I like to watch PBS from time to time. And no, I’m not talking about Sesame Street ;). One of my favorite shows is America’s Test Kitchen. It’s very informative and seeing all the delicious food inspires me to get in the kitchen. I just have to make sure to not get discouraged if my final product doesn’t look like theirs, which always appears to be perfect. I’m sure they have plenty of people behind the scenes who get paid to make the food look the way that it does. I also like to listen to their podcast to keep myself entertained during my long commute to and from school. I recently subscribed to Cook’s Country and am excited to try all the heavily scrutinized recipes.
Today I want to share with you their Baked Stuffed Shrimp recipe, which I tweaked a little. I was not a picky eater growing up, except when it came to seafood, more specifically the menacing-looking crustaceans. It’s not the taste I have issues with. I just don’t do exoskeletons…. don’t want to see, touch, or have anything to do with them. To this day, my dad or Tim has to peel the shells for me. Yes, I am quite the princess, aren’t I? I need to get over this incompetency…but I kinda enjoy this pampering ;).
For some reason, I find seafood to be extremely intimidating to cook at home. I normally purchase a fillet of fish that’s been pre-cleaned, season with salt and pepper, and grill or sauté it. However, I’m making a brave effort to venture out and discover different ways to prepare seafood at home. That’s why this recipe spoke to me, and boy am I glad that I tried it. It was so simple to make and took no time at all! Plus, the presentation was so stunning and clever. Don’t they look fun to eat ;).
Baked Stuffed Shrimp
adapted from Cook’s Country
- 4 slices whole wheat bread
- 1/2 cup Greek Yogurt (I used Chobani)
- 1/2 cup low-sodium chicken broth
- 4 scallions, chopped fine
- 1 Tbs garlic, minced
- 2 tsp grated zest + 1 Tbs juice from one lemon
- 1 Tbs dijon mustard
- 1/2 tsp cajun seasoning
- 1/8 tsp cayenne pepper
- 1 1/4 Ib colossal shrimp, peeled and deveined *
* U10-14 are preferred. My store only had U16-20, which still worked fine. However, the bigger they are the easier it will be to stuff them.
- Adjust oven rack to upper-middle position and heat oven to 375 F. Pulse bread in food processor to coarse crumbs. Transfer to baking pan and bake until golden and dry, approx 8-10 min, stirring halfway. Remove pan and lower the oven temp to 275 F.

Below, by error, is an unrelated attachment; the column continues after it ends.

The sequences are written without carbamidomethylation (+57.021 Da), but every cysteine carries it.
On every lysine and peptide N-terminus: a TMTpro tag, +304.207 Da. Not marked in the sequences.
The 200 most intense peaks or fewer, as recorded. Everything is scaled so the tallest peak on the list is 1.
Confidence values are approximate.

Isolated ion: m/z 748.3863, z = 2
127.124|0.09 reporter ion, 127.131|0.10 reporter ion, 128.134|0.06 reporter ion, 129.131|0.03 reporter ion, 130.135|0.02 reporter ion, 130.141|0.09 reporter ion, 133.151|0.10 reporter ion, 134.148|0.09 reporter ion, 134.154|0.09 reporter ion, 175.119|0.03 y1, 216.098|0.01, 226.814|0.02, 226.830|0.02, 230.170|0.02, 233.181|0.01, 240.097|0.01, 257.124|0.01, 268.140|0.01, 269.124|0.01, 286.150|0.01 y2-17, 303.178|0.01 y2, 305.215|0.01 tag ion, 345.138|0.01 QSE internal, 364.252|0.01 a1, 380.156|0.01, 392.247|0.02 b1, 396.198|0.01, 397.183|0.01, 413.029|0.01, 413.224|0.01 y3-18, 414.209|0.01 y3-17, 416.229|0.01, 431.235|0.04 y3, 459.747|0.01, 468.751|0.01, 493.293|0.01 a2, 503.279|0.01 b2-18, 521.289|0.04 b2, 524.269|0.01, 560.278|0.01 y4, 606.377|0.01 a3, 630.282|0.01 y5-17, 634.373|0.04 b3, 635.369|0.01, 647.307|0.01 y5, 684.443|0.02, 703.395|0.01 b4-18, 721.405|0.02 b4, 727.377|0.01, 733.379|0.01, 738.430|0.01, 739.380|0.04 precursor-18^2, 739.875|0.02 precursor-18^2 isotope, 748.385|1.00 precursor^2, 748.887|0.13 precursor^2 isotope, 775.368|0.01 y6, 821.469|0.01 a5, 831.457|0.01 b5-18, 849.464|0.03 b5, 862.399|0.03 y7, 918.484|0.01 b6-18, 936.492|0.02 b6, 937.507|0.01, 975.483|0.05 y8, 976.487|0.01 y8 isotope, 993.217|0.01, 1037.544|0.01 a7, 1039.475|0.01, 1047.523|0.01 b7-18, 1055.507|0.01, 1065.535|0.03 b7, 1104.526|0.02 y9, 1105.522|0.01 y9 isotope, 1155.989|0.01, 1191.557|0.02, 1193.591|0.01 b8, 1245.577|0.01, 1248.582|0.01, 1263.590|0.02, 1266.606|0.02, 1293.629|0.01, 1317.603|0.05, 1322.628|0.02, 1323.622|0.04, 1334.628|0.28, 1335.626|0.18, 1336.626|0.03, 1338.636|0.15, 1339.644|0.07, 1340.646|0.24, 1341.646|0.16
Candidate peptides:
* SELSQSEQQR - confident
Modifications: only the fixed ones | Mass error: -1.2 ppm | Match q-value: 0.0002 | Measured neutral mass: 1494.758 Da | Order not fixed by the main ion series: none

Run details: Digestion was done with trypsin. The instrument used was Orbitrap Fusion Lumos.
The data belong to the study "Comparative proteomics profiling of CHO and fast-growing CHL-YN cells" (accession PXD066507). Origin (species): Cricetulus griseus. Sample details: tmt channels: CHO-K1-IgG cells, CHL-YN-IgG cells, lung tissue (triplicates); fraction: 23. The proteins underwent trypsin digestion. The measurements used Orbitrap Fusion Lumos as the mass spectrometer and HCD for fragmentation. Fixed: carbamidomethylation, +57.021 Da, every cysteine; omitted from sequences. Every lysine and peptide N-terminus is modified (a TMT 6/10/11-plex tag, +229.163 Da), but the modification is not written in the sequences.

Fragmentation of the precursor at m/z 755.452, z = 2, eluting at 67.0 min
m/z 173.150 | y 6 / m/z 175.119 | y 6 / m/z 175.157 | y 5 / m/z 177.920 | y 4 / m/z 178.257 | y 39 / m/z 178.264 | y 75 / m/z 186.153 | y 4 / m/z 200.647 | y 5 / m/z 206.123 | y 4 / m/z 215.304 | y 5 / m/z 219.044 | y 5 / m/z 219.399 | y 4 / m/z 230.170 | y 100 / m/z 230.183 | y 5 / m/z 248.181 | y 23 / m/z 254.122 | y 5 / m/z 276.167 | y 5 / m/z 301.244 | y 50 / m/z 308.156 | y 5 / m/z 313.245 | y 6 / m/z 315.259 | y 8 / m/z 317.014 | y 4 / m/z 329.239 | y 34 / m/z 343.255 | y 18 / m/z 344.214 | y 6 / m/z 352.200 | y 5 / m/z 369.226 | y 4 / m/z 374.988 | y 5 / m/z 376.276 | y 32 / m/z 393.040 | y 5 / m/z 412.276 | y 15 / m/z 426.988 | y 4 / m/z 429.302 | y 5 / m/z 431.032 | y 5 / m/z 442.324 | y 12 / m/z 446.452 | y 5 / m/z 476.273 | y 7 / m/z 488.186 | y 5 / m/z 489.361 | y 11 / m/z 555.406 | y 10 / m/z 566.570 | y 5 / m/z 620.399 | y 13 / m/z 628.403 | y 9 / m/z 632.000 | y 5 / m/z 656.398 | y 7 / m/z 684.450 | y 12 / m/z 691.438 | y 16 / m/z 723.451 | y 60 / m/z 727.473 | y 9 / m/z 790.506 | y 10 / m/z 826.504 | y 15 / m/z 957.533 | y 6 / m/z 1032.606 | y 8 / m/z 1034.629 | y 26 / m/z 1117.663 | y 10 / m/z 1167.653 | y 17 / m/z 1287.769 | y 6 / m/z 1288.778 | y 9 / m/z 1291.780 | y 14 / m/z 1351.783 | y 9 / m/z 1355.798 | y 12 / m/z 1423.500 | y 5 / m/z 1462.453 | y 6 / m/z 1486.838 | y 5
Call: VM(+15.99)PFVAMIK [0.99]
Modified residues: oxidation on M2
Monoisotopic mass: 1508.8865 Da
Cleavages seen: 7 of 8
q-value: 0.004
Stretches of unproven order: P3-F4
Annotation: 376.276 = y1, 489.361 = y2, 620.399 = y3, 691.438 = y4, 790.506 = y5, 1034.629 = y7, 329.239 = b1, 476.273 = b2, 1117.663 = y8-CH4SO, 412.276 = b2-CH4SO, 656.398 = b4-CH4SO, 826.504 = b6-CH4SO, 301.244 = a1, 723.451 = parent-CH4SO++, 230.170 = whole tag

- Combine all the ingredients except the shrimp in a large bowl.
- Pat shrimp dry with paper towels. Grease empty broiler pan bottom. Butterfly and cut hole through center of each shrimp. Arrange cut-side down on prepared pan. Divide bread crumb mixture among shrimp, pressing to adhere. Bake until shrimp are opaque, 20-25 min.
- Remove shrimp from oven and heat broiler. Broil shrimp until crumbs are golden deep brown, 1-3 min. Serve.
Combine all the ingredients in a bowl.
Use a sharp pairing knife to cut along the vein line (butterfly) and to cut a hole through the center. Arrange cut-side down on prepared pan.
Notice the monstrous yet shockingly nimble fingers? I gave Tim the honor of cleaning and preparing the shrimp. You know why ;). I supervised from afar.
After Tim was done with the shrimp, I stuffed them. Teamwork, baby!
Into the oven they go…
These were so good! Tim doesn’t like Greek yogurt, so I was afraid that he wouldn’t really care for them much. I braced myself for his reaction and thought I’d at least gain some brownie points for the presentation. However, to my surprise, he really liked them! The shrimp were not rubbery, and the stuffing was creamy, savory, and had a zesty kick.
As compared to when I started this blog back in May, you may notice a significant difference in my photos…or so I hope. This is because I’ve been reading a plethora of resources out there regarding food photography. I’m continuously pinning helpful reads on my Pinterest board. As far as composition goes, perusing through Foodgawker and Healthyaperture really gives me a lot of inspiration and ideas. I am continuously mesmerized by all the talent out there. Aside from all the research, the most important component is practice! Practice makes perfect, and I’ve been snapping away whenever I get some down time.
I’ve noticed that my photos all tend to look very similar to one another bc I always shoot under the same conditions… same placement, angle, settings, light, etc. I want to expand my repertoire and keep things interesting and unique, so to speak. Right now, I’m learning to shoot darker and moodier images for more dramatic effect. This is my first attempt…What d’ya think?
I still have a lot to learn, and I am enjoying every second of it ;). Practice! Practice! Practice!
– What’s your favorite seafood? How do you normally prepare it?
– If you like to take pictures of food, do you have any helpful tips or advice for me? Let’s bounce ideas off of one another ;).